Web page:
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Reader Testimonials
Ish Monroes Poppin Phatty Frog
Seewald wins with frog lure
NEW PB, 11.6 on frog


Michael was born with a camera in one hand,
a brush in the other,
and a fishin' po' in his mouth!!!

Don't forget... take a kid fishing, they'll cherish it their entire life!

Click  photos to enlarge.
Seewald's new 'personal best' bass, as of 4.25.2018, with an 11.6# HOG, came off a FROG, how fitting.
Right pic: the mouth of the beast, lure still attached. Story here

Bass fishing tips:
How to fish an
artificial topwater frog,

and at bottom, buzzbait and fluke topwater lures.
by Michael Seewald (aka 'Otay Michael' on the fishboards)
All copyrights reserved.


My personal best, for the top three bass
caught on the frog:
18 pounds and 9 oz. - MS
(Second best day: 18 pounds and 2 oz.!)

Back to: Michael Seewald's Fishing Reports
Back to: Bass Fishing Homepage


Testimony from a reader...

8.10.'09  "Michael- thanks again for the tips page. O.K., I went out Saturday morning and threw the frogs in places I usually passed by on the way to the thick cheese up around The Meadows. The tide was up, there is a stump en route, it has some weeds around it so I stopped and on the first cast... BAM! Soon as I had it within 2' of the stump...3.2 lbs.. Good way to start! I would not have usually thrown it there- I do now. Then I hit a stump on the edge of some tules... BAM, there was a 3.0lber......I couldn't believe it. After a couple misses I ended up getting 3 fish on the frog that morning ( 1 more at 1.5 lbs.)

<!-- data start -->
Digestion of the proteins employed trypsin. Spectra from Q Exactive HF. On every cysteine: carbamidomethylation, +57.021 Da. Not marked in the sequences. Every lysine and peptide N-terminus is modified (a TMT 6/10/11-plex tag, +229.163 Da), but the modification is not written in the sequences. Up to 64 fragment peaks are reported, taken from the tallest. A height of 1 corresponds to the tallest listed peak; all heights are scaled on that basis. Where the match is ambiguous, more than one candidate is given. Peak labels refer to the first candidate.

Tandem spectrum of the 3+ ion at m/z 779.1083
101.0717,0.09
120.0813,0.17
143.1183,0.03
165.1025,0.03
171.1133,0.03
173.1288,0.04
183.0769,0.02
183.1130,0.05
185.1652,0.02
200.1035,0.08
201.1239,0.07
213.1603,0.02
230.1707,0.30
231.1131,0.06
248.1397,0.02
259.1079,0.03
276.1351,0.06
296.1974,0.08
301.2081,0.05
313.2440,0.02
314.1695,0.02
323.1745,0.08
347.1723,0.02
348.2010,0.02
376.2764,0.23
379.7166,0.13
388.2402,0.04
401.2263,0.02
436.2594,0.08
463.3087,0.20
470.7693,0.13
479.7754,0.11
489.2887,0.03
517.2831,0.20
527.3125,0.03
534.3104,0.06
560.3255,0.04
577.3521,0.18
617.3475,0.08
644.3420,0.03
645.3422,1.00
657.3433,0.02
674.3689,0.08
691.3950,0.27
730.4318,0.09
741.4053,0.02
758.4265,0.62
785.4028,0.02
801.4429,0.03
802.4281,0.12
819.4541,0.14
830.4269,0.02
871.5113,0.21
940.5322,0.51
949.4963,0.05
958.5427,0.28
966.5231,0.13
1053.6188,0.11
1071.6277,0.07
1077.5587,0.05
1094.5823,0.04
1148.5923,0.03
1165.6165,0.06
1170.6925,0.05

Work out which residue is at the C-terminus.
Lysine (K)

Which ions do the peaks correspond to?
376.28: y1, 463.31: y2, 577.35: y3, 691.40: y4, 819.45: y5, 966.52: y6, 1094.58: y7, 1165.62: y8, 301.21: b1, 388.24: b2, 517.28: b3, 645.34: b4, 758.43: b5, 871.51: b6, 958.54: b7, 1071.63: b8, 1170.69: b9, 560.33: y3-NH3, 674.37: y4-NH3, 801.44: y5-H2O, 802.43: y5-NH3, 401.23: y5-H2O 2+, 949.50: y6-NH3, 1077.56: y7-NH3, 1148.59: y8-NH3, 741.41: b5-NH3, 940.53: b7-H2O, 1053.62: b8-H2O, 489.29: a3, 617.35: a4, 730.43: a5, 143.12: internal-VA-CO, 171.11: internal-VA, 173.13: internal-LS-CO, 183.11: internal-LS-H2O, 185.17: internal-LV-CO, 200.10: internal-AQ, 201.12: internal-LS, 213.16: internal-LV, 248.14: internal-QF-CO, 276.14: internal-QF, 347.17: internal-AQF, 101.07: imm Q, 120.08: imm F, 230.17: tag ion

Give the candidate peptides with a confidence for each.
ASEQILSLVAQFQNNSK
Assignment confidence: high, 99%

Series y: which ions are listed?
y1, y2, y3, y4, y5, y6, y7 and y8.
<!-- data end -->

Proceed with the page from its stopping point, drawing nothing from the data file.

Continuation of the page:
Then yesterday 2 more fish 1 -3.0 lbs., and a 2.5- In open water! More fish in 2 days than I had landed the previous month!

Thanks again!! Let me know if you are ever in need of a boat, or someone to fish with while up here on the Delta,,,I live in Lodi- So the water is only 20 mins, from my house,,,,thanks again!" 



Just under eight!

This lunker caught on the California Delta
on a hand painted (by Michael) Spro frog.


What makes fishing frogs and
toads so exciting and fun?

 You get to see and hear the bass hitting your lure,
and many times going airborne doing so!

I've actually seen them go airborne from a distance and land mouth
wide open on my frog from the air! How cool is that? MS


First, photos from bass caught on
the frog in past few years- 

Or skip these photos and go down
 to the meat of the article here:


A trip to Otay Lake (So. Cal.) Sept. 2007

in San Diego County on Sept. 12th, 2007 netted me five nice fish on the frog in one afternoon; the biggest breaking off my 50# braid (I went to 65#, then 80#, as you can still break lunkers off. Went back to 65# as 80# would not cast well) while trying to horse her out of the tulle roots she'd shot into in, and one was only a  3 pound 'dink'. These other three averaged a little over six pounds each.

Click on photo to enlarge.
First of my three biggies was a 5-14.

Click on photo to enlarge.
The second one broke off, then I got this 6-10, a real hog
and my new PB (personal best) on a frog.

Click on photo to enlarge.

Another frog in the mouth shot.

Click on photo to enlarge.
Then my fourth was a dink - a 3 pounder (can you believe I can
call a 3 a dink? Well yeah, with the other being sixes!!!)

Click on photo to enlarge.
The fifth was also a lunker and almost lost in tangles,
but fought her out. She went 6-1 pounds.

So the 'top three' here ended up
weighing in at 18-9, WOW!


BIG frog action from Barrett Lake, So. Cal., in the spring of 2008